The New Politics of the Welfare State

The New Politics of the Welfare State

The New Politics of the Welfare State

The New Politics of the Welfare State

Synopsis

'It is hard to exaggerate the theoretical contributions that The New Politics of the Welfare State makes. Numerous insights for future research agendas can be discerned in the volume... an inspiring comparative book.' -Japanese Journal of Political Science'There is no doubt that The New Politics of the Welfare State, edited by Paul Pierson, is on the top of the reading list for students of comparative politics and welfare states. The authors clearly demonstrate the impacts of post-industrialization, aging populations, and globalization on welfare reforms under various political settings and different policy legacies. They also successfully define pressing research agendas for further investigations.' -Japanese Journal of Political Science'There is much in this collection to admire. The quality of the individual pieces is evident, and there are useful insights on issues like deindustrialisation, decommodification, and the adaptation of economic production to different institutional contexts... a worthwhile acquisition for a library.' -Social PolicyThe welfare states of the affluent democracies now stand at the centre of political discussion and social conflict. In these path-breaking essays, an international team of leading analysts demonstrate that the politics of social policy focus on the renegotiation, restructuring, and modernization of the post-war social contract rather than its dismantling.

Excerpt

Paul Pierson

Long recognized as a defining feature of the advanced industrial democracies, the welfare state currently commands greater attention than ever. Even at a time of worsening inequality, demands for retrenchment have grown more insistent. In many countries, efforts to introduce significant changes in social policy have provoked sharp conflicts and triggered widespread social unrest. During the past few years, announcements of plans for welfare state cutbacks in France, Germany, and Italy prompted the largest demonstrations in twenty years. In the United States, the Republican attempt to alter core elements of national social policy led to a fierce clash between Congress and President and an unprecedented three-week shutdown of 'non-essential' government services. In France, the Conservative government's efforts to achieve an electoral endorsement of its austerity plans led to a stunning reversal of its overwhelming victory four years earlier. Throughout the world of affluent democracies, the welfare state is at the centre of political discussion and social conflict.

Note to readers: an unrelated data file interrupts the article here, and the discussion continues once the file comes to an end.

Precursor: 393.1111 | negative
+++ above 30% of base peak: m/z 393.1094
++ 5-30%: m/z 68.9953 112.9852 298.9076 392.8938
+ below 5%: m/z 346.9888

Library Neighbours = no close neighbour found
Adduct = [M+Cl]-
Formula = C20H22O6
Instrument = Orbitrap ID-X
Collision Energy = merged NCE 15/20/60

A series of major social, economic, and political shifts leave little doubt that conflict over social policy will continue. Indeed, there is a high probability that it will intensify in many countries. Welfare states face vigorous and mounting criticism in the wake of major global economic change, both because of concerns about competitiveness and because economic shifts have altered domestic balances of political power. In many countries, persistent high unemployment has exacerbated already heavy fiscal burdens. In addition, the financial impact of population ageing will be considerable throughout the OECD. In some countries, demographic pressures on pension and health care systems are so severe that they raise fundamental questions about the sustainability of present arrangements. Finally, for most European countries the formation of Economic and Monetary Union creates new constraints which will intensify demands for retrenchment. Indeed, it was policies announced to meet EMU's strict convergence criteria that prompted protests in France, Italy, and elsewhere.

For all these reasons, we are clearly in a new era of austerity. This era is likely to be long-lived, and it is certain to produce deep social anxieties and painful adjustments. Yet despite the unquestionable centrality of the welfare state to contemporary politics, our understanding of the issues involved remains spotty at best. On the growth of the welfare state there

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